23. Tighten the castle nut and put in the new cotter pin that came with your new outer tie rod end. (I used my old Castle nut, but NEW cotter pin)
24. Do the other side exactly the same, keep in mind match your threads for the appropriate sides.
25. Rims back on.
26. Tighten lug nuts, book says 80ft/lbs.
27. Lower the car.
28. GO GET AN ALIGNMENT!!!

Here's a picture of how I stretched my boot a little bit to fit.

Even after this it was still very difficult to get them over the border.
Here's my old inner/outer tie rods, as you can see the boots are ripped on the ball joints and the remains of the inner boot.




Almost forgot to add this video it was really helpful to me. (I will take it down upon owners request)

All right that's it, if there are any mistakes let me know and ill fix them.
 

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Good info right there.

I would also mention that for people that only need to change the outer tie rod, you can easily separate by loosening up the jam nut, and unscrewing the outer tie rod.
When you do that, count the amount of rotations and when you install the new one, turn it that many times. Its a rough way to get you back into relative alignment.

That can also apply to doing both inner and outer tie rods.
 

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Discussion Starter #4
Good info right there.

I would also mention that for people that only need to change the outer tie rod, you can easily separate by loosening up the jam nut, and unscrewing the outer tie rod.
When you do that, count the amount of rotations and when you install the new one, turn it that many times. Its a rough way to get you back into relative alignment.

That can also apply to doing both inner and outer tie rods.
Yeah I searched bunch of places trying to figure out how to do it and it took a lot of research to get everything together and even then you can't always be 100% prepared so i thought i would make a contribution to the community, and you are right about the jam nut. To me it just seems silly to get in there and not do all 3 though: Inner Tie Rod End, Outer Tie Rod End, and the Boot.
 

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1990 Integra - Separating outer tie rod end from steering knuckle

Thanks for the detailed explanation of how to replace inner and outer tie rod ends. I had to replace the outer tie rod end boots on my 1990 Integra. Separating the outer tie rod end from the steering knuckle was certainly not as easy as hammering up on the tie rod end's threaded rod, as suggested here. I even used a sledge hammer. Maybe the tie rod end had never ever been removed from the steering knuckle. I took the advice of several people on the internet to hit the knuckle horizontally where the outer tie rod end goes through it. I hit the knuckle with the sledge hammer as hard as I could (with only about a 6" stroke). Did nothing. Finally I found the solution: borrow Autozone ball joint separator, part number 27308. It fits on the outer tie rod end and does not damage the tie rod end boot. Using that tool, I removed the outer tie rod end from the knuckle with no problem.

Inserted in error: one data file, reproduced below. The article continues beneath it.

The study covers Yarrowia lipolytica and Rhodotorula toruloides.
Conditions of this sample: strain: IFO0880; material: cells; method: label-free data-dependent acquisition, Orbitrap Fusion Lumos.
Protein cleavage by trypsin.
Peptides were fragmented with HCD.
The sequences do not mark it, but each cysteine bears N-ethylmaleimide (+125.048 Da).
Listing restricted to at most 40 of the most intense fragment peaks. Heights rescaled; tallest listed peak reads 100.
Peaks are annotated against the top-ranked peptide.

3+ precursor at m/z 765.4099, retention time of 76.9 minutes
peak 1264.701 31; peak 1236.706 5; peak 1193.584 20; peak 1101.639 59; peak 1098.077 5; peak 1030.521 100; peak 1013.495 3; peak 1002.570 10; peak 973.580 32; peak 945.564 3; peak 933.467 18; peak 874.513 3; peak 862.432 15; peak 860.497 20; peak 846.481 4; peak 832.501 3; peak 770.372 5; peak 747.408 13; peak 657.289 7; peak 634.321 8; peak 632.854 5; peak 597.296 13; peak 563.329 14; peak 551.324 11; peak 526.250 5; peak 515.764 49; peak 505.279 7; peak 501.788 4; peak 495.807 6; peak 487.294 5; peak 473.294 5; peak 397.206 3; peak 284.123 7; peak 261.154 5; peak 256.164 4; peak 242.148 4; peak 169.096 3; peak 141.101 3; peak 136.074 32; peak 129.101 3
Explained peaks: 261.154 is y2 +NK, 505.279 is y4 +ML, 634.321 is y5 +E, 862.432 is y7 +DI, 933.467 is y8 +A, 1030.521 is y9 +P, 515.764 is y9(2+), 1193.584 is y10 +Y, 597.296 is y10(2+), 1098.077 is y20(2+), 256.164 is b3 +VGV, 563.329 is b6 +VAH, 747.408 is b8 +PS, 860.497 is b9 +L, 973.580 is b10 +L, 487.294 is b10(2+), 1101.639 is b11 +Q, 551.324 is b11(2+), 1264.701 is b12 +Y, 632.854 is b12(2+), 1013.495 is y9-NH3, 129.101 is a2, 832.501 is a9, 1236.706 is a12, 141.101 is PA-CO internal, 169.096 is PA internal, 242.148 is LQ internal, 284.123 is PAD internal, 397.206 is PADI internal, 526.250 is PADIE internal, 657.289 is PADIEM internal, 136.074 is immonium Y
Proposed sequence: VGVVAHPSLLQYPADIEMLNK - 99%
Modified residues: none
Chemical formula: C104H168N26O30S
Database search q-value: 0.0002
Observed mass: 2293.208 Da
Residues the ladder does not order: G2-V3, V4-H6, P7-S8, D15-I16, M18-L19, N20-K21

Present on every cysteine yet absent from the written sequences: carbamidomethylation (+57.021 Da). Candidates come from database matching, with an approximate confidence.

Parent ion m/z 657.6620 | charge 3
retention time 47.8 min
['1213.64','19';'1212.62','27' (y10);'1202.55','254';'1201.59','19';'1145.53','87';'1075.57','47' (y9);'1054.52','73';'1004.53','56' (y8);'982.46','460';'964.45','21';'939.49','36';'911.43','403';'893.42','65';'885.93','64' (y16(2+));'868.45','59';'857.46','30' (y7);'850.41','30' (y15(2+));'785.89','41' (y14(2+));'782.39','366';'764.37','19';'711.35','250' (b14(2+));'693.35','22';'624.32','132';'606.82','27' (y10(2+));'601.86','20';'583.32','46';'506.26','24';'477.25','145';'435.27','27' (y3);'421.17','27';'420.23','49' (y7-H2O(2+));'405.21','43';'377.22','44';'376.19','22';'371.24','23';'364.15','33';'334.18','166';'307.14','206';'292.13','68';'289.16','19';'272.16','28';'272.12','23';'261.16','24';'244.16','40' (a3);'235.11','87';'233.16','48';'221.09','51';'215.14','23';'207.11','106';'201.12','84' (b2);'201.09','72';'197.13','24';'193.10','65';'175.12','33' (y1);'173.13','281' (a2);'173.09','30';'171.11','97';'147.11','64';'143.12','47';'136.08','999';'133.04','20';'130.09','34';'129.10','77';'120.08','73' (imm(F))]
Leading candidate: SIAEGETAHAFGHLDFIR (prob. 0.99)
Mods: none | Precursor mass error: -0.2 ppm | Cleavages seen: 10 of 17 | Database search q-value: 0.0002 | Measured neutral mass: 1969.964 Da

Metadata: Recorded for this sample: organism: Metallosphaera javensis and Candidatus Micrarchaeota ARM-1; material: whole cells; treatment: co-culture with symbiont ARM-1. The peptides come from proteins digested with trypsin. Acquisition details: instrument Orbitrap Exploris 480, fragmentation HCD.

The Acura service manual for my Integra specifies the use of Acura special tool number 07MAC-SL00200, "ball joint remover, 28mm". So, if your Integra's service manual specifies the same special tool, the Autozone tool will probably work for you. If you cannot get that tool, get one with prongs 22 mm apart at the end and 18 mm apart at the inside.



You will need a 15/16" or a 1" socket to tighten the ball joint separator.

Autozone really saved the day for me. And for no cost: I just gave them a deposit and then got it back when I returned the tool. Thank you very much Autozone!
 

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The manual that came with my Moog, states to hold the rack & pinion with a 2nd wrench to prevent potential damage to the "gears".


The images of this post (link) suggests using two wrenches as well.
@CGP , that tool works wonderfully.


Update: When I first removed the tie rod, it was "easy" to loosen. When I put the new one in, it refused to "tighten", and kept turning, even after holding the rack with a 7/8" wrench. There was a 1 to 2mm gap between the tab piece and the rack.



I later decided to the hit the inner tie rod, with a hammer and impact extension socket, on 4 different position. I took out the inner tie rod. I noticed the tab piece was stuck to the rack, which was a good thing. I then coated the inner tie rod bolt thread with threadlocker, and inserted it to the rack. The inner tie rod was able to be tightened to the rack, i.e. no longer continuous spinning, and there was no gap between the tab piece and rack.


I think the previous installer of the inner rod probably cross-threaded the thread in the rack, by using the special "inner tie rod" tool and an impact wrench.


By the way, I was able to use 12" adjustable wrench to tighten and loosen the tie rod, just like the OP. You just need to be a bit creative and change the position of the wrench each time you turn it.